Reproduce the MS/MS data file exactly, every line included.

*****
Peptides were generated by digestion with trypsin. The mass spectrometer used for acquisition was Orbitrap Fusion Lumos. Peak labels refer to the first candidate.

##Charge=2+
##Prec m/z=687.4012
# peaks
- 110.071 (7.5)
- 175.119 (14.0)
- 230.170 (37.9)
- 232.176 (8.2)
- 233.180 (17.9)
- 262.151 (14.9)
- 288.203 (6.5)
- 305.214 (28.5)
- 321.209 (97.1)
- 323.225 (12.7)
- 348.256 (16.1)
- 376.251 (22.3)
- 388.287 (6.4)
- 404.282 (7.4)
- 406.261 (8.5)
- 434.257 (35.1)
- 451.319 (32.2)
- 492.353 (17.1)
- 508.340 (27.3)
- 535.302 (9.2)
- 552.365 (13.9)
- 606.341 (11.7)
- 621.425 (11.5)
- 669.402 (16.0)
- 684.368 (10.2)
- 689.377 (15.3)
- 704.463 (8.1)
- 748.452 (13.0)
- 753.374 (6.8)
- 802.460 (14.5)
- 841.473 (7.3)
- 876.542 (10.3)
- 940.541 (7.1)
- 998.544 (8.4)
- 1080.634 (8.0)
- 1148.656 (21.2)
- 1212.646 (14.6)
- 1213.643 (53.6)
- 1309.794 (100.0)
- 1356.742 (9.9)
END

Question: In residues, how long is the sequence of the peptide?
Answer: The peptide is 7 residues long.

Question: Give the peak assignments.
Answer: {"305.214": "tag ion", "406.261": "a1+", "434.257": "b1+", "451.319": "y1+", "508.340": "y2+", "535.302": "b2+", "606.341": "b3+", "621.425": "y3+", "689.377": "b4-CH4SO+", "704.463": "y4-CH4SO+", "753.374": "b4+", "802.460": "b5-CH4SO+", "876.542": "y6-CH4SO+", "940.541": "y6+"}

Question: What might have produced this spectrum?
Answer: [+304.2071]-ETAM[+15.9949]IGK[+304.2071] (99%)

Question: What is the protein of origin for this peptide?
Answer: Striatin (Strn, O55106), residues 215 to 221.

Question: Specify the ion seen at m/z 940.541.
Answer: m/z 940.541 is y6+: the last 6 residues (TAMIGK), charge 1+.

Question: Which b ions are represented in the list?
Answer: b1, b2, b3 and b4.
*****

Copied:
Peptides were generated by digestion with trypsin. The mass spectrometer used for acquisition was Orbitrap Fusion Lumos. Peak labels refer to the first candidate.

##Charge=2+
##Prec m/z=687.4012
# peaks
- 110.071 (7.5)
- 175.119 (14.0)
- 230.170 (37.9)
- 232.176 (8.2)
- 233.180 (17.9)
- 262.151 (14.9)
- 288.203 (6.5)
- 305.214 (28.5)
- 321.209 (97.1)
- 323.225 (12.7)
- 348.256 (16.1)
- 376.251 (22.3)
- 388.287 (6.4)
- 404.282 (7.4)
- 406.261 (8.5)
- 434.257 (35.1)
- 451.319 (32.2)
- 492.353 (17.1)
- 508.340 (27.3)
- 535.302 (9.2)
- 552.365 (13.9)
- 606.341 (11.7)
- 621.425 (11.5)
- 669.402 (16.0)
- 684.368 (10.2)
- 689.377 (15.3)
- 704.463 (8.1)
- 748.452 (13.0)
- 753.374 (6.8)
- 802.460 (14.5)
- 841.473 (7.3)
- 876.542 (10.3)
- 940.541 (7.1)
- 998.544 (8.4)
- 1080.634 (8.0)
- 1148.656 (21.2)
- 1212.646 (14.6)
- 1213.643 (53.6)
- 1309.794 (100.0)
- 1356.742 (9.9)
END

Question: In residues, how long is the sequence of the peptide?
Answer: The peptide is 7 residues long.

Question: Give the peak assignments.
Answer: {"305.214": "tag ion", "406.261": "a1+", "434.257": "b1+", "451.319": "y1+", "508.340": "y2+", "535.302": "b2+", "606.341": "b3+", "621.425": "y3+", "689.377": "b4-CH4SO+", "704.463": "y4-CH4SO+", "753.374": "b4+", "802.460": "b5-CH4SO+", "876.542": "y6-CH4SO+", "940.541": "y6+"}

Question: What might have produced this spectrum?
Answer: [+304.2071]-ETAM[+15.9949]IGK[+304.2071] (99%)

Question: What is the protein of origin for this peptide?
Answer: Striatin (Strn, O55106), residues 215 to 221.

Question: Specify the ion seen at m/z 940.541.
Answer: m/z 940.541 is y6+: the last 6 residues (TAMIGK), charge 1+.

Question: Which b ions are represented in the list?
Answer: b1, b2, b3 and b4.